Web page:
Fannie Mae’s forecasting indicates that this combination of reduced demand and reduced inventory will result in housing prices continuing to rise through Q2 of 2023 though at a slower rate than previous months. By Q4 of 2023, values will still be appreciating 5.4% month-over-month according to Fannie Mae’s projections.
The TLDR: Despite (or perhaps even because of) conflicting economic factors, home values will continue to increase.
Nicole Bachaud, economist at Zillow
"Unlike in 2006, this market is underpinned by strong fundamentals and has been built on mortgages with sound credit, factors that won't change in the near term."
Responding to the results of a recent Zillow survey that found nearly 60% of the more than 100 housing experts believe the housing market is not currently in a bubble, Bachaud stated "Americans have seen home values rise at record rates over the past few years. But although a recession is looking more and more likely, the housing market today is a far different beast than what we saw in the mid-2000s.” Since most of the experts polled believe that a recession will begin in either 2022 or 2023, Bachaud added that such an event would likely strengthen consumer’s real estate. Housing, she adds, has historically enjoyed “relative stability as an asset.”
The TLDR: Home values will continue to increase.
Andy Walden, economist at Black Knight
“Low inventory provides a backstop for home prices.”
In a June 1 CNBC interview, Walden says: “We could still see significant pullback. There are still major headwinds there for the purchase market. One of them is rising interest rates and the fact that they’ve now driven the lowest level of home affordability that we’ve seen since 2006. And the second is that we still have only one third the level of housing inventory than what we traditionally should.” Lack of affordability and inventory continue to put downward pressure on the housing market. That will likely carry through the summer months. Though sales activity will decline, Walden insists there will not be a drop in prices.
The TLDR: Home values will not decline.
Ali Wolf, chief economist at Zonda
“While demand has softened, there are still more buyers than sellers given the acute lack of inventory.”
In a June 8th tweet, Ali Wolf expressed surprise at a certain finding in the Pulsenomics survey. “I'm sure I'll get some flak for this,” she said. “But I'm utterly shocked that only 20% of economists in the Pulsenomics survey think home prices could turn negative over the next FIVE years.” Such sentiment indicates she suspects values might drop in that time period. Her statements in a recent Fortune interview, however, are more tempered. Due to the low ratio of inventory to potential purchasers “the shift that we're seeing so far isn't catastrophic.”
The TLDR: Mixed, bordering on pessimistic for home values in the next 5 years.
Danielle Hale, chief economist at Realtor.com
“...market conditions continue to favor sellers.”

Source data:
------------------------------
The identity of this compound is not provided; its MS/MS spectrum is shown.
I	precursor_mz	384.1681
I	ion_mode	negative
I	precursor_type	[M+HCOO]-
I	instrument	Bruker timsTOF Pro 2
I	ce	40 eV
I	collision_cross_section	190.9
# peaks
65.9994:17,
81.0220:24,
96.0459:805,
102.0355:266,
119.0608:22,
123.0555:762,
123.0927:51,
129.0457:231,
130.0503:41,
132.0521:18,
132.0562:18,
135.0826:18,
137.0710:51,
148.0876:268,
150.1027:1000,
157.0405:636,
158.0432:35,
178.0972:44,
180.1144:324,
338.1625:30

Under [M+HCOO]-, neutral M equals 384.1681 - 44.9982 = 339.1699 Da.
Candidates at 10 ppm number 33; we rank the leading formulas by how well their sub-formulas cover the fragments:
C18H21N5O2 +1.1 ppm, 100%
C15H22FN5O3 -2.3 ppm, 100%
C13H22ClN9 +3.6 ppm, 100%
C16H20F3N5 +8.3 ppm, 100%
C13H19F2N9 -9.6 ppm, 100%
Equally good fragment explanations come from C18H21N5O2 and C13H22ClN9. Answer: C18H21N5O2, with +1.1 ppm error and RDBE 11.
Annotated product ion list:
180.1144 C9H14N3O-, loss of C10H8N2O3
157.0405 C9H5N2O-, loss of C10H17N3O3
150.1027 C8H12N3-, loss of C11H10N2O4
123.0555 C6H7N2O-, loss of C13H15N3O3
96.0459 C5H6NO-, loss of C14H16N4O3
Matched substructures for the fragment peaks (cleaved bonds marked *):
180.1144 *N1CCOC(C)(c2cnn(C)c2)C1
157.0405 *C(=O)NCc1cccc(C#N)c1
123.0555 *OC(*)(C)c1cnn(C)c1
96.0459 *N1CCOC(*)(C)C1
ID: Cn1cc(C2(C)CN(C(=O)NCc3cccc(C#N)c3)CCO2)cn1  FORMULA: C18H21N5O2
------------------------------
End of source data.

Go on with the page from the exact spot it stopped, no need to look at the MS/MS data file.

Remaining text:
“Today’s data offer a hint of relief on the horizon, though a very distant one,” Hale says in an interview for Marketwatch. “With more options, home shoppers may see a bit more negotiating room and time to make decisions.” In her weekly housing trends report for Realtor.com, Hale noted “The median listing price grew by 16.9 percent over last year.” Additionally, “the typical home asking price is still advancing about three times faster than it would in a normal market, so it will take much more inventory to see a meaningful slow down in home price growth.”
The TLDR: Home values will rise unless a great deal of new inventory suddenly enters the market.
Ian Shepherdson, chief US economist at Pantheon Macroeconomics
"The housing market is in the early stages of a substantial downshift in activity, which will trigger a steep decline in the rate of increase of home prices, starting perhaps as soon as the spring," Shepherdson told Business Insider. Shepherdson projects monthly sales to total 4.5 million by the end of the summer, down 1.5 million from February sales. “Prices recently have increased much faster than implied by the inventory numbers, perhaps because the shortage of inventory of existing homes has pushed up demand for new properties, [but now] they are starting to correct. This process has much further to run." Shepherdson goes on to predict that home values are vulnerable to decline in the coming months, but this drop will not be drawn-out. Rather, it would look more like a dip as consumers and sellers adjust to the shifting dynamics.
The TLDR: A possibility for a near-term drop in value.
Logan Mohtashami, lead analyst for HousingWire
"Everyone should embrace higher rates to cool off this madness, and hope inventory rises.”
Criticizing the “savagely unhealthy” housing market, Motashami says it’s unlikely there will be price drops anytime soon. In order for home values to decline, Mohtashami wrote on HousingWire that “key data lines that need to happen first: monthly supply data getting over four months with some duration and total inventory levels getting back into a range of 1.52 -1.93 million. Until that happens, don’t look for anything big in terms of price declines as total inventory and a monthly supply of homes are just still too low.”
The TLDR: Home values will be unlikely to drop.